|Publication number||US4747452 A|
|Application number||US 06/913,782|
|Publication date||May 31, 1988|
|Filing date||Sep 30, 1986|
|Priority date||Sep 30, 1986|
|Publication number||06913782, 913782, US 4747452 A, US 4747452A, US-A-4747452, US4747452 A, US4747452A|
|Inventors||David A. Clark|
|Original Assignee||Conoco Inc.|
|Export Citation||BiBTeX, EndNote, RefMan|
|Patent Citations (18), Referenced by (30), Classifications (8), Legal Events (5)|
|External Links: USPTO, USPTO Assignment, Espacenet|
1. Field of the Invention
The present invention relates to a method and an apparatus for cleaning out a wellbore prior to running casing. More particularly, the present invention is adapted for cleaning out caked cuttings which have gravitationally settled out of the mud returns in a highly-inclined wellbore.
A recent trend in the area of oil well drilling is to drill high angle, extended reach wellbores in order to enhance the effectiveness of the well in draining the reservoir. These horizontal and nearly horizontal wellbores create special problems with respect to handling of the mud returns.
In drilling a wellbore, particularly a wellbore with a high angle of inclination from the vertical, a need arises to clean out the wellbore prior to running casing. This is true in both cased and uncased wellbores. With conventional circulation techniques (i.e., down the drill string, out the cutter bit, back up the annulus) in these high angle bores, cuttings tend to gravitationally settle out of the mud returns, and cake on the bottom of either the newly cut portion of the bore or of a formerly cased section. When the next section of casing is run, the caked cuttings will be pushed along by the leading edge of the casing producing a wall of cuttings that will eventually jam, preventing the casing from being run to its intended depth. Further, settled cuttings can cause problems with running the drill string and/or logging tools into and out of the hole.
The present invention comprises a method and apparatus for cleaning out a cased or uncased wellbore (particularly a high angle wellbore) prior to running a(nother) string of casing or logging tool into the hole. A stiff-bristled scouring brush is run in the hole on the leading end of a drill string. Means is provided for rotating the brush as it is advanced through the section of the wellbore to be cleaned to enhance dislodgement of the caked on cuttings, mud, etc. Drilling fluid is reverse-circulated down the casing to entrain the dislodged material and sweep it uphole in the high velocity stream inside the drill string. A dolly helps maintain the cleaning apparatus centered in the wellbore. A resilient spring mounting may be provided for the casters of the dolly to enable them to better accomodate diameter variations of an uncased well.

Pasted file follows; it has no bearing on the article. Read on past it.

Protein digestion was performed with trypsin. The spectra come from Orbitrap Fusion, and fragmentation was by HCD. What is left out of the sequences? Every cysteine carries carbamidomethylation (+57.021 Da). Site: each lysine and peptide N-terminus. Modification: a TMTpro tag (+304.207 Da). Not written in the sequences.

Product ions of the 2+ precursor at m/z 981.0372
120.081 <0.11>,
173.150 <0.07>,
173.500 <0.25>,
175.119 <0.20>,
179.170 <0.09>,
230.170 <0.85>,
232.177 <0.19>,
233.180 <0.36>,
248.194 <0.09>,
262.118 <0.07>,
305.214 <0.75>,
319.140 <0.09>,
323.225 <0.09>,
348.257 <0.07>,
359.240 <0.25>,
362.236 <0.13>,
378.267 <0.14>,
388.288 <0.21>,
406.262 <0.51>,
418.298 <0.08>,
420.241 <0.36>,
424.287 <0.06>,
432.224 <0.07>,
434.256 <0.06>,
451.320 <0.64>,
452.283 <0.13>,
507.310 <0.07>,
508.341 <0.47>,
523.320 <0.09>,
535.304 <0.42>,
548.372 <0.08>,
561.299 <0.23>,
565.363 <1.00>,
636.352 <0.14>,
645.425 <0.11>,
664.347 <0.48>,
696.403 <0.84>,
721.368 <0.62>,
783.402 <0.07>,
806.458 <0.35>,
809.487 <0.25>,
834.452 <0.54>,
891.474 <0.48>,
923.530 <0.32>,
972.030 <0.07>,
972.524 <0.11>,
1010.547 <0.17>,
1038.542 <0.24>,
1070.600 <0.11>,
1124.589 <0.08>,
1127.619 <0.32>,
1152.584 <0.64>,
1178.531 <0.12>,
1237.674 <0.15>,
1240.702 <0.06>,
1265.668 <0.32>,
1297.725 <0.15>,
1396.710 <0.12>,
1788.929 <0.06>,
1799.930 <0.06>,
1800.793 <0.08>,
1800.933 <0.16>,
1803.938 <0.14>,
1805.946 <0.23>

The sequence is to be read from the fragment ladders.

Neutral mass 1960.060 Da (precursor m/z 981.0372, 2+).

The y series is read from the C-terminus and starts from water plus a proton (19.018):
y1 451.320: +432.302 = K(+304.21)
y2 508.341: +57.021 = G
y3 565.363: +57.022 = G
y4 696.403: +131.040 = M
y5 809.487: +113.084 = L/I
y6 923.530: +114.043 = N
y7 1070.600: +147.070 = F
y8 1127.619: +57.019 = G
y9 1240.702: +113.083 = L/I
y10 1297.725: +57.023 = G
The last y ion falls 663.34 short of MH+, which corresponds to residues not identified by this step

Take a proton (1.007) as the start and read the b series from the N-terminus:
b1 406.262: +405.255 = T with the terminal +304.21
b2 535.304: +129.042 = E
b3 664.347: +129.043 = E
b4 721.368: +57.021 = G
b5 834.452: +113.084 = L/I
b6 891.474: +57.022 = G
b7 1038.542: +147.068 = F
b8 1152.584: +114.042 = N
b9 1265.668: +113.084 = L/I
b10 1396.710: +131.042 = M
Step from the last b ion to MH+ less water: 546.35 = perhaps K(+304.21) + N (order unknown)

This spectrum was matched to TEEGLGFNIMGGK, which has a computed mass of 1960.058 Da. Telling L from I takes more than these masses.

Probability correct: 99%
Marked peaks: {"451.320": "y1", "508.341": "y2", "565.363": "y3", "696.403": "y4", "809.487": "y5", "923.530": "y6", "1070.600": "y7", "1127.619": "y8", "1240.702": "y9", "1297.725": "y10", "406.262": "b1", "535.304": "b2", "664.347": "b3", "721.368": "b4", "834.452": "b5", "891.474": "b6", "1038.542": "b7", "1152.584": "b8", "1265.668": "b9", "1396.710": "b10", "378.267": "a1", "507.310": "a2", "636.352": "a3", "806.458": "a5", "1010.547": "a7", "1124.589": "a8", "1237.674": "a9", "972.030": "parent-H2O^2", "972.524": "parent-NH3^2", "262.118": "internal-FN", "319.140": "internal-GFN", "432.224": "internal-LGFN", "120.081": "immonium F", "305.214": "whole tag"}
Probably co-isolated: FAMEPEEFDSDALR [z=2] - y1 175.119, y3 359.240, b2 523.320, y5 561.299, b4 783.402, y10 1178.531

Various characteristics, advantages and features of the method and apparatus will become apparent after a reading of the following description.
FIG. 1 is a cutaway schematic side elevation of a first embodiment of the wellbore cleaning apparatus of the present invention preferred for usage in an angulated cased hole;
FIG. 2 is a cross-sectional view showing the centering dolly of the cleaning apparatus of the first embodiment of the present invention as seen along line 2--2 of FIG. 1;
FIG. 3 is a cutaway schematic side elevation of a second embodiment of the wellbore cleaning apparatus of the present invention preferred for usage in an angulated uncased hole;
FIG. 4 is a cutaway schematic side elevation of a third embodiment of the wellbore cleaning apparatus of the present invention preferred for usage in a generally vertical hole for mud cleanout prior to running and cementing casing in place; and
FIG. 5 is a cross-sectional view as seen on line 5--5 of FIG. 4 showing the centering dolly of the third embodiment of the present invention.